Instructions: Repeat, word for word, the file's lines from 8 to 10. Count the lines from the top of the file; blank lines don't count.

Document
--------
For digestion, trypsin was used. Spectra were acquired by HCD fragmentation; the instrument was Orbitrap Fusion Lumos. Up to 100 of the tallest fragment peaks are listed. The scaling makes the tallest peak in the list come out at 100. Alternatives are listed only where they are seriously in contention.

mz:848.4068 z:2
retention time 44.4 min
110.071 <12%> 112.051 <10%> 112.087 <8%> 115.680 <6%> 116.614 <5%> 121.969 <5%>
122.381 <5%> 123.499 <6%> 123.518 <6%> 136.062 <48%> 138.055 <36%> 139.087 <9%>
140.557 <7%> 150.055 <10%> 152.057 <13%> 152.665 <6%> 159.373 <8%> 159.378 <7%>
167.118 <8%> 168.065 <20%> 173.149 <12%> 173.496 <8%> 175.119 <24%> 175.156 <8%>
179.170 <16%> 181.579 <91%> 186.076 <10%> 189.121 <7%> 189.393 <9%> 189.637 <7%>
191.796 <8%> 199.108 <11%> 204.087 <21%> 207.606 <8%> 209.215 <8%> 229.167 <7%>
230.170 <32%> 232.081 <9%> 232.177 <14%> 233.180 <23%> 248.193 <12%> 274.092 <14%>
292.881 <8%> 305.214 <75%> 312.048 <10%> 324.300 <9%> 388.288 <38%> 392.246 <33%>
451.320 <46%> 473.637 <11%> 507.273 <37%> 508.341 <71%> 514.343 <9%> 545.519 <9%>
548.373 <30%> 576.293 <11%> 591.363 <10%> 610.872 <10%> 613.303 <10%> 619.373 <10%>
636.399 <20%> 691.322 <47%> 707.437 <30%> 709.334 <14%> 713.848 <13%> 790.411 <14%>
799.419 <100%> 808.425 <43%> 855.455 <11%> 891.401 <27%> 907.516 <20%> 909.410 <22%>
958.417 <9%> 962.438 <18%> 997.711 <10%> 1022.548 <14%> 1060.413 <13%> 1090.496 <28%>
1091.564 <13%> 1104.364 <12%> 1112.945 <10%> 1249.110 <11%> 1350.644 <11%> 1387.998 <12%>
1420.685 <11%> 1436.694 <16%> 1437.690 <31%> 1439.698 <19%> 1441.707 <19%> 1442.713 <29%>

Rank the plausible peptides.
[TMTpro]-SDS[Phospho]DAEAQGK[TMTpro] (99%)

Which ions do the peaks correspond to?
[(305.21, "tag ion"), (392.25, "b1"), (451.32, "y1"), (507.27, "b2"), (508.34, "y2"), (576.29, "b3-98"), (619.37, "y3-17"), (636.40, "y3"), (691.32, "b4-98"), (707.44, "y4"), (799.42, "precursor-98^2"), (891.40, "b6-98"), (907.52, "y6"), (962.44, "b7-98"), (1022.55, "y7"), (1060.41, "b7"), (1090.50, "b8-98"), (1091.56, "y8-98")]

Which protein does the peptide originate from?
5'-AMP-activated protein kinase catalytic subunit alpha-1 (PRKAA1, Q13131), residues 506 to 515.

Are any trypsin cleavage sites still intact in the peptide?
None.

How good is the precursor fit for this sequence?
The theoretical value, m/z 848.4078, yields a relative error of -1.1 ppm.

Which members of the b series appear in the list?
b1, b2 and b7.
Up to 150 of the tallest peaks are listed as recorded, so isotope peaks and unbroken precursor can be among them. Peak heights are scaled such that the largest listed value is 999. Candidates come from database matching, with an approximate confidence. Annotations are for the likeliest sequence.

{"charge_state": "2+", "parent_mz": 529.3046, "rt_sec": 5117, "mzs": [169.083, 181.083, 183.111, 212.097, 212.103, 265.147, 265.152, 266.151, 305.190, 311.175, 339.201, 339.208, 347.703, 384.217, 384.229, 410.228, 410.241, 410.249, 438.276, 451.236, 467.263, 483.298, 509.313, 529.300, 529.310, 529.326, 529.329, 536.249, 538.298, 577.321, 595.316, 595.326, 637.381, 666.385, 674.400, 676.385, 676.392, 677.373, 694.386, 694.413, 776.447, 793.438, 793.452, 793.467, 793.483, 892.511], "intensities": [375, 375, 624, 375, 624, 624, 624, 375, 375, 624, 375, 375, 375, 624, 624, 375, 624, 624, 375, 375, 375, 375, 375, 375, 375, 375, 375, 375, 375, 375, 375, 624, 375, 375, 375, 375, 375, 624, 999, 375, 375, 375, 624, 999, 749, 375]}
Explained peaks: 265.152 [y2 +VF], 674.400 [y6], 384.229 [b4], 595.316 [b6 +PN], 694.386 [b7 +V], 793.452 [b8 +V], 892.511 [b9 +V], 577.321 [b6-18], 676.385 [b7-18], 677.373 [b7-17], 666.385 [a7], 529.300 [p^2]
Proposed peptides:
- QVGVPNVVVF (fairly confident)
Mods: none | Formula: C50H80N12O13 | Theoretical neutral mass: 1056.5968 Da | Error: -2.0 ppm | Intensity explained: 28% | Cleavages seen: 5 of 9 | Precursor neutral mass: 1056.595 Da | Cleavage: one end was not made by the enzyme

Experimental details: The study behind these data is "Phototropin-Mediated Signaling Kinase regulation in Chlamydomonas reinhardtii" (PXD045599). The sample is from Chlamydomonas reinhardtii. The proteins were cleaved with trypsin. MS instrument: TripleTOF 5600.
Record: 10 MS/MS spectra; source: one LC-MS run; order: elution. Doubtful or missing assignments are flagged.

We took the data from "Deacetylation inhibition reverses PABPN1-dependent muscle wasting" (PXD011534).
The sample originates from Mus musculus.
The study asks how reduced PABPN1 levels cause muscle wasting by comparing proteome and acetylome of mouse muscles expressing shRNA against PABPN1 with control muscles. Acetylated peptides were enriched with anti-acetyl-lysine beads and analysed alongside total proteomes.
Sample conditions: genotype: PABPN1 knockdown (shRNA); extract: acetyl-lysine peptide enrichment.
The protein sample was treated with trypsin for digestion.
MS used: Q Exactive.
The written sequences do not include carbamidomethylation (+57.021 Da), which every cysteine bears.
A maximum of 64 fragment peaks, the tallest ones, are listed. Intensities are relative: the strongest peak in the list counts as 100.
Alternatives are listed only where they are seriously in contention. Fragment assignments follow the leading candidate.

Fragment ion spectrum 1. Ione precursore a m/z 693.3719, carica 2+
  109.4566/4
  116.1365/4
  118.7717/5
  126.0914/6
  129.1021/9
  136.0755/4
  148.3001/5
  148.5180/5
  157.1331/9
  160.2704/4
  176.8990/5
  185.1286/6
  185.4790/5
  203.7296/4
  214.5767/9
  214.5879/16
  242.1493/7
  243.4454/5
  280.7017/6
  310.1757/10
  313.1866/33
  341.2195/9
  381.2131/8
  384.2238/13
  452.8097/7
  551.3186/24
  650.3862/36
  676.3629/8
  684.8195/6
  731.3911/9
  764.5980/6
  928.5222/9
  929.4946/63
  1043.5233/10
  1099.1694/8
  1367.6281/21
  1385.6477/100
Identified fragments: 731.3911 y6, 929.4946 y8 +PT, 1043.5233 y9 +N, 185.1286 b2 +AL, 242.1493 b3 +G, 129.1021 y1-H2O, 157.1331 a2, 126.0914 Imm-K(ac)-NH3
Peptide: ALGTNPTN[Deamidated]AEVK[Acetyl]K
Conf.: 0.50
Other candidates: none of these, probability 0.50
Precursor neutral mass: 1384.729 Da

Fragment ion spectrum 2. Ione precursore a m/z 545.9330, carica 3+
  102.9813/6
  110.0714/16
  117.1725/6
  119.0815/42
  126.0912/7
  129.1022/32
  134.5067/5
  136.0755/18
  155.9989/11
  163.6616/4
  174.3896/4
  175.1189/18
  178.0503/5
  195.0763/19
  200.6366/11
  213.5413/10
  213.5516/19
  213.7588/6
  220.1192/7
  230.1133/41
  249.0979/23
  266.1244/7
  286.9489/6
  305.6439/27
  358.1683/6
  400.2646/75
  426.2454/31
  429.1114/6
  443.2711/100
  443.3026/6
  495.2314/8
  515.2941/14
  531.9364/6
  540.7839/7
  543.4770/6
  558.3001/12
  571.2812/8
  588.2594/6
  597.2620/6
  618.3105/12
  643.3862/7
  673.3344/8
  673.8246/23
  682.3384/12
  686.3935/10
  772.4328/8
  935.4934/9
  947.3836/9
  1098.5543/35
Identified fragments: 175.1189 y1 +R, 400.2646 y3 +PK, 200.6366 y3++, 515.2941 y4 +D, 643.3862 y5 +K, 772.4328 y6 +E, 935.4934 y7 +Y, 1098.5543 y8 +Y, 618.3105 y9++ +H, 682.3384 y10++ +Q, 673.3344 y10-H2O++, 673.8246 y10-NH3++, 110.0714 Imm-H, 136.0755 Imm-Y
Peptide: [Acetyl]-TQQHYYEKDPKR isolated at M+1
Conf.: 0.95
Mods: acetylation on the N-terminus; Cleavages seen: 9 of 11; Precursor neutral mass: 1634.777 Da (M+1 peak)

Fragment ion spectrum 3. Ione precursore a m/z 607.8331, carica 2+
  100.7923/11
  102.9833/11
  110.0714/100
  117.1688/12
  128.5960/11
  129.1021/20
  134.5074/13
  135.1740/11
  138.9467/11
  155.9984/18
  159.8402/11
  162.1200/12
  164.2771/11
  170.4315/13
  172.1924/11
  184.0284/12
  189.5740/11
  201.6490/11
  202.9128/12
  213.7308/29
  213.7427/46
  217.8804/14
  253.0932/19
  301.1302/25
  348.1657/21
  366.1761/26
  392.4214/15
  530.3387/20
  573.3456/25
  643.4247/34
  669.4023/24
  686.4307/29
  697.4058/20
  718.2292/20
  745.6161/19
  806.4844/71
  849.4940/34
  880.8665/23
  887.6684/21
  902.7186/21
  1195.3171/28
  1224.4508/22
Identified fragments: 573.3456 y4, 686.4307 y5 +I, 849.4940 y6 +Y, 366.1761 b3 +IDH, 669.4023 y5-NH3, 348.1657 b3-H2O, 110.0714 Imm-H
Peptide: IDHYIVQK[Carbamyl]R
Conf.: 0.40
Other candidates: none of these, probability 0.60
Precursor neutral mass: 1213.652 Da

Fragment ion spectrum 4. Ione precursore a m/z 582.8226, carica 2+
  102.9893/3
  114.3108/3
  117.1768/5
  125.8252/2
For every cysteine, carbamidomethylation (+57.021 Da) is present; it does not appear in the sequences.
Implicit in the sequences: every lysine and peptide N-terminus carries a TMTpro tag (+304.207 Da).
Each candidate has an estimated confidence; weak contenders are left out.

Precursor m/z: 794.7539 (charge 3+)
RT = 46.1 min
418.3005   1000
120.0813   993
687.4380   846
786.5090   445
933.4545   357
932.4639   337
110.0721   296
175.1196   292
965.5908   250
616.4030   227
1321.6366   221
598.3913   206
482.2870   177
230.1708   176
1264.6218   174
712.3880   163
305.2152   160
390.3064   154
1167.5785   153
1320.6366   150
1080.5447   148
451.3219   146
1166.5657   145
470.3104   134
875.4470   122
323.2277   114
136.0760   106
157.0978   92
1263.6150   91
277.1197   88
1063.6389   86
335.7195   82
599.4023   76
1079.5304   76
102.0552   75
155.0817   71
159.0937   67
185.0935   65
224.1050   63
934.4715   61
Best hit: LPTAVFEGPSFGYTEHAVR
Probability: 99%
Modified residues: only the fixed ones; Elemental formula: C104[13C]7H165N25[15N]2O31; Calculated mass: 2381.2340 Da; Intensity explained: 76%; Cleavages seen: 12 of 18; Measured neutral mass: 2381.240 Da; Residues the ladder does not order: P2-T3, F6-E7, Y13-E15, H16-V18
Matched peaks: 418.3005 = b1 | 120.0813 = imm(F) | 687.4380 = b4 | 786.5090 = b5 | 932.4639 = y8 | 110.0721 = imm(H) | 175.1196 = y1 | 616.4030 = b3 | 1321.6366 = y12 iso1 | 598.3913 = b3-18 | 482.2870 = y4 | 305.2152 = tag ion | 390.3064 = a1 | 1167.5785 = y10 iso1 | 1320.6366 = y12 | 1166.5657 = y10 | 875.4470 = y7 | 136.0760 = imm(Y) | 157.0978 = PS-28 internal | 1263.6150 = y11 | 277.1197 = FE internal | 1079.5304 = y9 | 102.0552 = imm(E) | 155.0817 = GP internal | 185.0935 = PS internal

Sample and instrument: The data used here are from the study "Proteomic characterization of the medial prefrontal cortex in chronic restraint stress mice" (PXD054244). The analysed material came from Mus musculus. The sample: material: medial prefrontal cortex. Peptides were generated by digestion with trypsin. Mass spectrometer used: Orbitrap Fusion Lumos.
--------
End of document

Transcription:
179.170 <16%> 181.579 <91%> 186.076 <10%> 189.121 <7%> 189.393 <9%> 189.637 <7%>
191.796 <8%> 199.108 <11%> 204.087 <21%> 207.606 <8%> 209.215 <8%> 229.167 <7%>
230.170 <32%> 232.081 <9%> 232.177 <14%> 233.180 <23%> 248.193 <12%> 274.092 <14%>